RHIC’s perfect liquid, a.k.a. quark-gluon plasma
Over the past few years, scientists have seen an exciting convergence of three distinct lines of research on different kinds of extreme quantum matter. Two of these involve quantum fluids that can be studied in the laboratory: ultracold quantum gases and the quark-gluon plasma produced at Brookhaven’s Relativistic Heavy Ion Collider (RHIC). Even though these two quantum fluids exist at vastly different energy scales — from near absolute zero to four trillion degrees — their physical properties are remarkably similar. The third line of research is based on the discovery of a new theoretical tool, derived from string theory, for investigating the properties of extreme quantum matter — namely holographic dualities, a mathematical relationship between quantum mechanical systems in our world and black holes that theoretically exist in a higher dimensional space.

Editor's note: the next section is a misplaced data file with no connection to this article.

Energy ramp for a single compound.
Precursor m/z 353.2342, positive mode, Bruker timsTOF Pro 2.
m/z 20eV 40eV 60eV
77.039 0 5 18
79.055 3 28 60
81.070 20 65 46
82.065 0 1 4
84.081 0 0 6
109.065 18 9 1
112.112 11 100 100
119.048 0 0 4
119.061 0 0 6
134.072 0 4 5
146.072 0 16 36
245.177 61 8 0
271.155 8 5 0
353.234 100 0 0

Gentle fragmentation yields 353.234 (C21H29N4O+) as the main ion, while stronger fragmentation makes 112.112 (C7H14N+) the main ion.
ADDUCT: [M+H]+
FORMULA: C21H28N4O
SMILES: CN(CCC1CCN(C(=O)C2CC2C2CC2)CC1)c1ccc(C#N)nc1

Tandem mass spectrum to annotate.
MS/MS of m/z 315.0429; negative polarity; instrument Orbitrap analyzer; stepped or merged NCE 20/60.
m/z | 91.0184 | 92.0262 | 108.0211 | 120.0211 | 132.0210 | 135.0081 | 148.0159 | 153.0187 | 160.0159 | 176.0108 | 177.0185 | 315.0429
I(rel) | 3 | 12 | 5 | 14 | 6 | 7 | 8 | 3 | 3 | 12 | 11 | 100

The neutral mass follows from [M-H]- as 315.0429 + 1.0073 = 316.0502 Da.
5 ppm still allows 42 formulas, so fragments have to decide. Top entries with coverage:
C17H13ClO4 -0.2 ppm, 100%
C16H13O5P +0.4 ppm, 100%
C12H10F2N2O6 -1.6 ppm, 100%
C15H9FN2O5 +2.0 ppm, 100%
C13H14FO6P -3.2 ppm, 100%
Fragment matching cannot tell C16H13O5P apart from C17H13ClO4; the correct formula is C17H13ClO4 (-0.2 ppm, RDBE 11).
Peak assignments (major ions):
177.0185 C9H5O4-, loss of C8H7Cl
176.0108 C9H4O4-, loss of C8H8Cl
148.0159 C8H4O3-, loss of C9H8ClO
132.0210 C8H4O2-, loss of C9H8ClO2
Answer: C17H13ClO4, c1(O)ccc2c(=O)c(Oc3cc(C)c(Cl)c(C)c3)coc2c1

A symposium organized by Brookhaven Lab physicist Peter Steinberg, Columbia University/RHIC physicist Bill Zajc, and members of Brookhaven’s Media & Communications Office brought these topics together at the 2009 meeting of the American Association for the Advancement of Science (see http://www.bnl.gov/aaas09/perfectLiquid.asp and http://www.bnl.gov/rhic/news2/news.asp?a=2513&t=today). Since then scientists from the three fields have continued to discuss their overlapping interests. They’ve now published a series of papers in the July 2011 issue of the New Journal of Physics, designed to foster further communication and understanding between these three fields. Steinberg served as a guest editor.
You can access introductory comments and the scientific articles at: